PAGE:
Free and Bad Company
Reviewed on this page:
Fire And Water - Kossoff/Kirke/Tetsu/Rabbit -
Run With The Pack - Burnin' Sky
Soul-rock band Free was one of the most talented and most frustratingly unsuccessful acts to come out of the post-British invasion blues boom/prog rock generation.
With a clean, understated sound that drew heavily on American R & B influences like Otis Redding, they emphasized subtle atmosphere instead of flashy showmanship and self-conscious experimentation, setting them completely apart from their contemporaries.
Paul Rodgers' sexy, smouldering vocals made them instantly recognizeable, and his songwriting partner Andy Fraser was a fine, intelligent bass player.
On the other hand, Rodgers' lyrics were merely serviceable, and from what I've heard so far, I wouldn't rank guitarist Paul Kossoff as a bona fide guitar hero - but he did have an unerring musical sense regardless of his technique.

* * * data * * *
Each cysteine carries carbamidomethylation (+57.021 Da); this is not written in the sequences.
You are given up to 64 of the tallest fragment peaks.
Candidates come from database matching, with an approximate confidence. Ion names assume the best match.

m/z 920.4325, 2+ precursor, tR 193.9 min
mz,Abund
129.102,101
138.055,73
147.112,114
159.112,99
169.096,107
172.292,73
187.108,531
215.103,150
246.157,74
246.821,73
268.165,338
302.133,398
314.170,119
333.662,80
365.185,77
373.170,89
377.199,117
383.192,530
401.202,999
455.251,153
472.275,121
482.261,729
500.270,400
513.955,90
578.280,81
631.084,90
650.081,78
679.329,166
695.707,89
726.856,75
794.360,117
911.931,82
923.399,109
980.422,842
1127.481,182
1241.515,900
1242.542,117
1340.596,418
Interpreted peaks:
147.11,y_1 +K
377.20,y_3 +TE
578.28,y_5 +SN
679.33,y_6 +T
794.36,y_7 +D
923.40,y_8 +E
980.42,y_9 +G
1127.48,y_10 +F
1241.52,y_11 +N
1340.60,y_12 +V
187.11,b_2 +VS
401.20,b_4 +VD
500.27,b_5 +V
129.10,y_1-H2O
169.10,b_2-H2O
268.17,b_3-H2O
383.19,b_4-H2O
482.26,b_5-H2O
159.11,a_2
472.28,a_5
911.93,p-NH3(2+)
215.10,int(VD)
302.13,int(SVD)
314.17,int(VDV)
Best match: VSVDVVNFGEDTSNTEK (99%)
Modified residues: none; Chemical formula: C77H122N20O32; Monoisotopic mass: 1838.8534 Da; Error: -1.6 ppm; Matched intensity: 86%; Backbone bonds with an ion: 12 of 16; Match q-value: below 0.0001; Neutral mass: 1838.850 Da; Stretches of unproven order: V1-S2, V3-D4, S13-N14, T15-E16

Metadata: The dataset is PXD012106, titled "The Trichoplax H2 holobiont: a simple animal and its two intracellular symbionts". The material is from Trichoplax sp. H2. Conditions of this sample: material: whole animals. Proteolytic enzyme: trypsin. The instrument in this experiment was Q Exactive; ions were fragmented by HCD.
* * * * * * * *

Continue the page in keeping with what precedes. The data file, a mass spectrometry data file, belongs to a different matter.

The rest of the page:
Alas, Free lasted only a few years and left just a couple of hits and one widely available album (Fire And Water) before transmuting into Bad Company, which I discuss below.
Free originated during the British blues boom of 1968, populating the same London blues club scene that gave rise to acts like Jethro Tull, Fleetwood Mac, and Procol Harum, and was dominated by Alex Korner and John Mayall, both of whom had employed various members of the band before its assembly.